Published online by Cambridge University Press: 23 October 2020
As i thought about the subject of this panel, “the future of the humanities in a fragmented world,” the implications of each word proved elusive. What does “future” mean? What aspect of the humanities? When was the world not “fragmented”? Is that a bad or a good thing? And “world,” of course, could reference anything from planet to Disney (between the two of which there may turn out to be no distinction).
1 Kant's famous phrase, commonly translated “purposiveness without purpose” (Bernard 55). It is more correctly rendered in Paul Guyer's recent translation: “purposiveness can thus exist without an end” (105). To keep Kant's rhythm, we might say “goal-orientedness without goal.”
2 This cryptic sentence summarizes twenty-five years of classroom teaching around the problem of socialist ethics. After giving this talk, I felt empowered by a comment from Jody Melamed, a former student now teaching at Marquette University who was present in the audience, that she instantly understood what I meant because she had been in my classroom. A partial explanation is offered at the end of the essay, when I comment on the relation between redistribution and a sympathetic imagination.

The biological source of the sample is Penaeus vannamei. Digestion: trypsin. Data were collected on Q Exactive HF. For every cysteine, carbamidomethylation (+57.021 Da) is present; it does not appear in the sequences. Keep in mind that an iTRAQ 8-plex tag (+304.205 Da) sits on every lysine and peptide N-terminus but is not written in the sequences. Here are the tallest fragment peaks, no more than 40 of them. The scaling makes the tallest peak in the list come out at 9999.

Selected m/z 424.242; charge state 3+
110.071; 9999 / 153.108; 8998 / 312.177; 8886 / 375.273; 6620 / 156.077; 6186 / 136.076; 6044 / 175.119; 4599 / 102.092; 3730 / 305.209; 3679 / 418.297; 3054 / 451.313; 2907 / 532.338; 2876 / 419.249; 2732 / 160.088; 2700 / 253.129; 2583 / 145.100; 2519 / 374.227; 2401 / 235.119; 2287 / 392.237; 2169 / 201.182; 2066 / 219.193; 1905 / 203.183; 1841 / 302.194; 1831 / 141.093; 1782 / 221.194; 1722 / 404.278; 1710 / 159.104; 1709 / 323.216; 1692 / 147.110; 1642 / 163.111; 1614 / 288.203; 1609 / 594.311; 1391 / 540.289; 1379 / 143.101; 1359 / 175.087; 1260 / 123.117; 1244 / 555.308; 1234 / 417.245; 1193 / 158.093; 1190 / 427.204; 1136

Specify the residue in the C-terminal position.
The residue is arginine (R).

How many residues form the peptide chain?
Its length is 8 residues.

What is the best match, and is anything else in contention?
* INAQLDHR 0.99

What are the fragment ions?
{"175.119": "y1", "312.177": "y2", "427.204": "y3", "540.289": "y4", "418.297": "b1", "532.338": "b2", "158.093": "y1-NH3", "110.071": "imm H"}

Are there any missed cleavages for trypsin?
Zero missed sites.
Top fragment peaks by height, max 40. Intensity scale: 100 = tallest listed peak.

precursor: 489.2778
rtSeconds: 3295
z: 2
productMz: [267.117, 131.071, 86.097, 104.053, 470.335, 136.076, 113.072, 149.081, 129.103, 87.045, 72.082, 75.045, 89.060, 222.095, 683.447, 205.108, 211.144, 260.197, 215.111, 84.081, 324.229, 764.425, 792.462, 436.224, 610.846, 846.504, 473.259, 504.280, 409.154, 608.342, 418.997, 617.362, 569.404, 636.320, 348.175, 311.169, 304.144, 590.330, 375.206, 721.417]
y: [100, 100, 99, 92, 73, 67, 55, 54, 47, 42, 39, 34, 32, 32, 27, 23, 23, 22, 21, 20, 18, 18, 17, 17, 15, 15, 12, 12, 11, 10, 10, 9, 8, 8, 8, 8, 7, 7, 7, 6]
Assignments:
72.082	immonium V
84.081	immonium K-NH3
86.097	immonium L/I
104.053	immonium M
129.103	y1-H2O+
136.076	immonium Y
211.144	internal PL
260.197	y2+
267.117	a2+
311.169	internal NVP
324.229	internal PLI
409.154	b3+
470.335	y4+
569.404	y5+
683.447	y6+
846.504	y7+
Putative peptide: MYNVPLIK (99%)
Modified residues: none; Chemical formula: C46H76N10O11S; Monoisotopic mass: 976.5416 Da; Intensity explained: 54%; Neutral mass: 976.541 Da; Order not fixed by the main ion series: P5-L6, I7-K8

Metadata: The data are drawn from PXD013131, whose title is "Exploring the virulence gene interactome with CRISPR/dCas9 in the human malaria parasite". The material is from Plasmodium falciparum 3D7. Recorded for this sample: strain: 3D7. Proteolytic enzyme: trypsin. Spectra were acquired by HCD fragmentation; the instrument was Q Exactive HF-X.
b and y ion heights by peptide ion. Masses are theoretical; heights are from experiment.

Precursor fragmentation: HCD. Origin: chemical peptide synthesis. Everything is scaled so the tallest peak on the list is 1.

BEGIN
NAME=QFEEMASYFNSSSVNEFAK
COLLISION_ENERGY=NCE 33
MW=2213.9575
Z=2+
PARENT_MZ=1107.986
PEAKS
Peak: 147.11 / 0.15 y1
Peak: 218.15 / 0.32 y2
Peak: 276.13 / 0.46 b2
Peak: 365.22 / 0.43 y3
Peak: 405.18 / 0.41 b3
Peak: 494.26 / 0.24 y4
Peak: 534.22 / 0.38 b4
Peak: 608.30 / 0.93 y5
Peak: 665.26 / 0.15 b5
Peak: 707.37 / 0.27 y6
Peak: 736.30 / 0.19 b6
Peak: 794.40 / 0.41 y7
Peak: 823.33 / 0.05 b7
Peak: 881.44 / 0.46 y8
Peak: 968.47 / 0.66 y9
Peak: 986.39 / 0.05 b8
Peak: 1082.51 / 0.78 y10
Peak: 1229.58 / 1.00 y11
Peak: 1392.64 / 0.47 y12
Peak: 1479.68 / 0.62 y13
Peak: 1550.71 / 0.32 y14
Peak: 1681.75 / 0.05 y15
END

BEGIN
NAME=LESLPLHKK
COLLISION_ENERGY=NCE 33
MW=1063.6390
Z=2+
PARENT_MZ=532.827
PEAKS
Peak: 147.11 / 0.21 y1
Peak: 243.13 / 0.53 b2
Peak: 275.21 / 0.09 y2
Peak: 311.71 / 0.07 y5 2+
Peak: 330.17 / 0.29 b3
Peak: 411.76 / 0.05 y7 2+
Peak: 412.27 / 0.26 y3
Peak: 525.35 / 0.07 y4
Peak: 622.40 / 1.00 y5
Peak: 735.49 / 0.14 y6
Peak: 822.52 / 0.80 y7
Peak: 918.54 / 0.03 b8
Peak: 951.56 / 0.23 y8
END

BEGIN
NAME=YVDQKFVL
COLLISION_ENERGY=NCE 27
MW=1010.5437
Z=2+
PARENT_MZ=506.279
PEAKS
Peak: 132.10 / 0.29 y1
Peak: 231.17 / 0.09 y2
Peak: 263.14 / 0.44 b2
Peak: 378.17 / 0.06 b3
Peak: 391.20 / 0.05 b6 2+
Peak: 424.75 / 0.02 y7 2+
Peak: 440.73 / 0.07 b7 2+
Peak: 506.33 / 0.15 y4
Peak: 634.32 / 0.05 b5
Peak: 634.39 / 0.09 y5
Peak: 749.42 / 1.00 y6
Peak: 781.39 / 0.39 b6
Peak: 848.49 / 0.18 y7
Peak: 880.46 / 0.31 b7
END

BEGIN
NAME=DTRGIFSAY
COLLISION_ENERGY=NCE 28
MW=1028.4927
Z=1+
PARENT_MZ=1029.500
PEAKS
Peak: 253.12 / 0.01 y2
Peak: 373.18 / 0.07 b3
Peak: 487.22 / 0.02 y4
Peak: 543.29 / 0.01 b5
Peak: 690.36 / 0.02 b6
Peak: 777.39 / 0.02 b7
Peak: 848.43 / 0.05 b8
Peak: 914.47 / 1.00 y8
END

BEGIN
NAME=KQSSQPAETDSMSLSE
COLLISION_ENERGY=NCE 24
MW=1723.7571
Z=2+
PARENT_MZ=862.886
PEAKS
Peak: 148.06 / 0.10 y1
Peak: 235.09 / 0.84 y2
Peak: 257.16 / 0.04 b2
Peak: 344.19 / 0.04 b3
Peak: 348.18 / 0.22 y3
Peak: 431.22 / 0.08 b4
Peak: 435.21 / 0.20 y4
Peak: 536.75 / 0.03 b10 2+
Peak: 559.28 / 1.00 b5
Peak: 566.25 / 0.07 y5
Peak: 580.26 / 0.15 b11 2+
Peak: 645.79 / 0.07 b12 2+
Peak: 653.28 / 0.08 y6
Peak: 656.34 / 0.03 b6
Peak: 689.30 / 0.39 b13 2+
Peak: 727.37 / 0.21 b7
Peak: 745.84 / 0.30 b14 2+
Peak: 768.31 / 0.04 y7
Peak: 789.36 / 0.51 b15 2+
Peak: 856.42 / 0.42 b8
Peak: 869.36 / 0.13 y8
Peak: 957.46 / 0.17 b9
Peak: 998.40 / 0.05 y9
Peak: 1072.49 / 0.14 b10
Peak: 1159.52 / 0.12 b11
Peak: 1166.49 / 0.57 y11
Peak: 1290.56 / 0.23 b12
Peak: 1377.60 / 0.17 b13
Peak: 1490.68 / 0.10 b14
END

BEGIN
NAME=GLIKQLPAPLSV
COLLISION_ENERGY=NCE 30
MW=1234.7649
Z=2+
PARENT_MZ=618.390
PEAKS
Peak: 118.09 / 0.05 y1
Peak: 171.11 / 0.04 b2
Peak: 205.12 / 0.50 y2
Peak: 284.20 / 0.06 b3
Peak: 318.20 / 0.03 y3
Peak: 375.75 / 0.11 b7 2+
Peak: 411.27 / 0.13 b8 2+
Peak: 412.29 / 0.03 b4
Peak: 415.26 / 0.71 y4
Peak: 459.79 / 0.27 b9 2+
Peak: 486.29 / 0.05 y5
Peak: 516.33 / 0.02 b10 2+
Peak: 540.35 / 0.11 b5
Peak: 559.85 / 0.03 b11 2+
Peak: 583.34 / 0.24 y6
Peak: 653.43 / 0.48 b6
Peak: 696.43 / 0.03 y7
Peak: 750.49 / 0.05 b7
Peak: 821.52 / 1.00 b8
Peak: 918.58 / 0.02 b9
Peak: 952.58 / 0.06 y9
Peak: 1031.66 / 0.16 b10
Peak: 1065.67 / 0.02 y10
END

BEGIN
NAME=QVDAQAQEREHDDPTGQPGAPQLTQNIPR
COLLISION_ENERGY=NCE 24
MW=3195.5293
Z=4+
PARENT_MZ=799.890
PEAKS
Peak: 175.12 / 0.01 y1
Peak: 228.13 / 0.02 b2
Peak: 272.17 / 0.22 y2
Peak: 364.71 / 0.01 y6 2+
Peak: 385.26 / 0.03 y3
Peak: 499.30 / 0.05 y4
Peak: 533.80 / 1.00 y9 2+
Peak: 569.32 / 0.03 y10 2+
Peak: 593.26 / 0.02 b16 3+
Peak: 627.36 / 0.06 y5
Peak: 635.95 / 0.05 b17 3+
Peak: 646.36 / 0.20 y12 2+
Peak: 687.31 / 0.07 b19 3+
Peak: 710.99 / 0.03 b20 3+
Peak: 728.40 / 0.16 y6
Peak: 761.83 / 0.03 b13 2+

3 “[T]o cut or shape with a jig-saw; also, to fit together the pieces of a jig-saw puzzle. Freq. fig.” (“Jig-saw”).
4 When Adorno writes, “The fragment is the intrusion of death [der Eingriffdes Todes] in the work” (493; trans. modified), it can be read as the death of the author and the invocation of an indefinite chain of readership. It is the work of life/death, what I would call the signature of orature in literature, coming “alive” with each act of reading and “dying” for the next reader.